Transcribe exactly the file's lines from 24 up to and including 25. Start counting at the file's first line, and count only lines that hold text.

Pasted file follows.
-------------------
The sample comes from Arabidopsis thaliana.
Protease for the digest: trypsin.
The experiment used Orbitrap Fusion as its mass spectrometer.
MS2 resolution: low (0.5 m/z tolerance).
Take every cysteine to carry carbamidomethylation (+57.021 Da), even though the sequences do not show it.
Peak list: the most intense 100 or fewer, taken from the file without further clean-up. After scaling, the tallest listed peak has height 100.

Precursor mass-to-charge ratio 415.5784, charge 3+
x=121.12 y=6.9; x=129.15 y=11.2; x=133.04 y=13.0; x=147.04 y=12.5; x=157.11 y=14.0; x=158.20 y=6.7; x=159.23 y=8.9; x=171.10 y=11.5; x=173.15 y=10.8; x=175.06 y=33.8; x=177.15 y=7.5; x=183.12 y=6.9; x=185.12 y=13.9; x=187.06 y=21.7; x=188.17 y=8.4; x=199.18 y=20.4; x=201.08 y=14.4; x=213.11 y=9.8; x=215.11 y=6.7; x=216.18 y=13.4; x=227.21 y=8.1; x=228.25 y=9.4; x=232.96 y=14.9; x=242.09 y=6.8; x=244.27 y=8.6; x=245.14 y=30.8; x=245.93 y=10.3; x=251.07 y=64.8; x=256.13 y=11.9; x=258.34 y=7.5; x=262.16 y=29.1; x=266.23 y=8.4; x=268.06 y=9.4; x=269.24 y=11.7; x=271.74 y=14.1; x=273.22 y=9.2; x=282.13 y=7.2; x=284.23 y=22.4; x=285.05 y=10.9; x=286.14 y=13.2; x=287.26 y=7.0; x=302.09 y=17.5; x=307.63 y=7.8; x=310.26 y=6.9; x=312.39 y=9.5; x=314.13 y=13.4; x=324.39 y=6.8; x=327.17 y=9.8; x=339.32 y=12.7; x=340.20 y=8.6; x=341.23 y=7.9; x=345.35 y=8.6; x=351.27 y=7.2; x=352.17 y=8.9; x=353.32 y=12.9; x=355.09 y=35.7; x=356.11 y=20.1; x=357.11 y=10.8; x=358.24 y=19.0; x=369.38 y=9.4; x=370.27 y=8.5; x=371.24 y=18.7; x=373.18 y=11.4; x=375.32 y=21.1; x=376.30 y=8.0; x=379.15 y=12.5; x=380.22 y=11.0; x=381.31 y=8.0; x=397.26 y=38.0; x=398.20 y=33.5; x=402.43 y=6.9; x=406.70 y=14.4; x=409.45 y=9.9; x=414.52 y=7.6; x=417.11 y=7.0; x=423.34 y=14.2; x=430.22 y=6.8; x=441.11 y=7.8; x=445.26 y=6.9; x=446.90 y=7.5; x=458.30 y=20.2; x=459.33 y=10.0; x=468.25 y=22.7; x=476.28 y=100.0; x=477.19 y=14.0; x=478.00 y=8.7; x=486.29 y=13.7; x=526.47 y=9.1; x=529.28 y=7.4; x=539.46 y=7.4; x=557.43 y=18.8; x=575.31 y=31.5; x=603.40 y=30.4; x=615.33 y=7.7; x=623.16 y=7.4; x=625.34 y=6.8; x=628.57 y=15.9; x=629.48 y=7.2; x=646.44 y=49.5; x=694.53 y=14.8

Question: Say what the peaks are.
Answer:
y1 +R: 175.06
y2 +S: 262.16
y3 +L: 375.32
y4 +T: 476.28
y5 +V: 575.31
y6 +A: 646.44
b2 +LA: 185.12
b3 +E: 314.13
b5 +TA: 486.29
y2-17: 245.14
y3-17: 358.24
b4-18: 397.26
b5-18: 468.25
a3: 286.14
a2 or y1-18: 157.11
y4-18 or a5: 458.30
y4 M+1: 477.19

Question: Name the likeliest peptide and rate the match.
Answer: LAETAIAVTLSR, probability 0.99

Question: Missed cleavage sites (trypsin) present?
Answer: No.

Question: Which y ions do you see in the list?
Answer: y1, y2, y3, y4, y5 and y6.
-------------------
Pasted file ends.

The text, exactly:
a3: 286.14
a2 or y1-18: 157.11